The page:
Dick Costolo, CEO of Twitter announced last week that Twitter is now publishing 500 million tweets per day. Not alone is Twitter publishing them though, it is organising them and storing them in perpetuity. That’s a lot of storage, and 500 million tweets per day (and rising) is big data, no doubt.

And Facebook similarly announced that 2.5 billion content items are shared per day on its platform, and it records 2.7 billion Likes per day. Now that’s big data.

But for really big data, it is hard to beat the fact that CERN’s Large Hadron Collider creates 1 petabyte of information every second!

And this has what to do with Sustainability, I hear you ask.

Well, it is all about the information you can extract from that data – and there are some fascinating use cases starting to emerge.

A study published in the American Journal of Tropical Medicine and Hygiene found that Twitter was as accurate as official sources in tracking the cholera epidemic in Haiti in the wake of the deadly earthquake there. The big difference between Twitter as a predictor of this epidemic and the official sources is that Twitter was 2 weeks faster at predicting it. There’s a lot of good that can be done in crisis situations with a two week head start.

Another fascinating use case I came across is using social media as an early predictor of faults in automobiles. A social media monitoring tool developed by Virginia Tech’s Pamplin College of Business can provide car makers with an efficient way to discover and classify vehicle defects. Again, although at early stages of development yet, it shows promising results, and anything which can improve the safety of automobiles can have a very large impact (no pun!).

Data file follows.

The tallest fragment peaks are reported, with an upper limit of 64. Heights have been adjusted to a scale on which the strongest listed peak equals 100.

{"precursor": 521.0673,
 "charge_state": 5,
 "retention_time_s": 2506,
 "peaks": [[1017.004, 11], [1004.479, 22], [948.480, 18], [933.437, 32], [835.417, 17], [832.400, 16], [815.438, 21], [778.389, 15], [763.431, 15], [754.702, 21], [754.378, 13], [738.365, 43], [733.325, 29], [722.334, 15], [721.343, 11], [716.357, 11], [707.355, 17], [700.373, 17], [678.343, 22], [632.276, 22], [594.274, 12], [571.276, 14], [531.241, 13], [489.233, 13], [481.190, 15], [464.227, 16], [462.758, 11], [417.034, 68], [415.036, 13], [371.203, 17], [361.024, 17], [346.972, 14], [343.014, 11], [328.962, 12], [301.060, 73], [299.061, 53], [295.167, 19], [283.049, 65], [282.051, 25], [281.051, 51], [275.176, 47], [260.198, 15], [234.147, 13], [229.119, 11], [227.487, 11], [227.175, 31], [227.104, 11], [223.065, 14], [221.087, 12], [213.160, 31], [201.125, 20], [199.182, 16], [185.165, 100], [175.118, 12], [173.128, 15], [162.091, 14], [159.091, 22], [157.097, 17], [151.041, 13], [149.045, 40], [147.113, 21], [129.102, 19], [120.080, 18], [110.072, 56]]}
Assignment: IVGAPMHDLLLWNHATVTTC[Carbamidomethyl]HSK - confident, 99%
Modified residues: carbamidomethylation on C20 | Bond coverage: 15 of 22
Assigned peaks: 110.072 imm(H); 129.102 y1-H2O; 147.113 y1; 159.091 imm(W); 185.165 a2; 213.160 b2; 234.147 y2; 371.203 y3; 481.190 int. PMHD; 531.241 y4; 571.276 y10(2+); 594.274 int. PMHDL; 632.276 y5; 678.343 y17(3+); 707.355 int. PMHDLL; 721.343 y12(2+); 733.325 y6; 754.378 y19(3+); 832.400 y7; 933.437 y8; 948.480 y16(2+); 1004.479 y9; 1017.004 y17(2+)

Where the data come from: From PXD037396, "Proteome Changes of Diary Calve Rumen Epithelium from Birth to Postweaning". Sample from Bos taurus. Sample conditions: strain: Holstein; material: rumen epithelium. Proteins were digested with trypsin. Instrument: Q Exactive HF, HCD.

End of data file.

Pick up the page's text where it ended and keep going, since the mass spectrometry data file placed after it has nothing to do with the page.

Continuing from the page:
GE's Grid IQ Insight social media monitoring tool

GE have come up with another fascinating way to mine big data for good. Their Grid IQ Insight tool, slated for release next year, can mine social media for mentions of electrical outages. When those posts are geotagged (as many social media posts now are), utilities using Grid IQ Insight can get an early notification of an outage in its area. Clusters of mentions can help with confirmation and localisation. Photos or videos added of trees down, or (as in this photo) of a fire in a substation can help the utility decide which personnel and equipment to add to the truckroll to repair the fault. Speeding up the repair process and getting customers back on a working electricity grid once again can be critical in an age where so many of our devices rely on electricity to operate.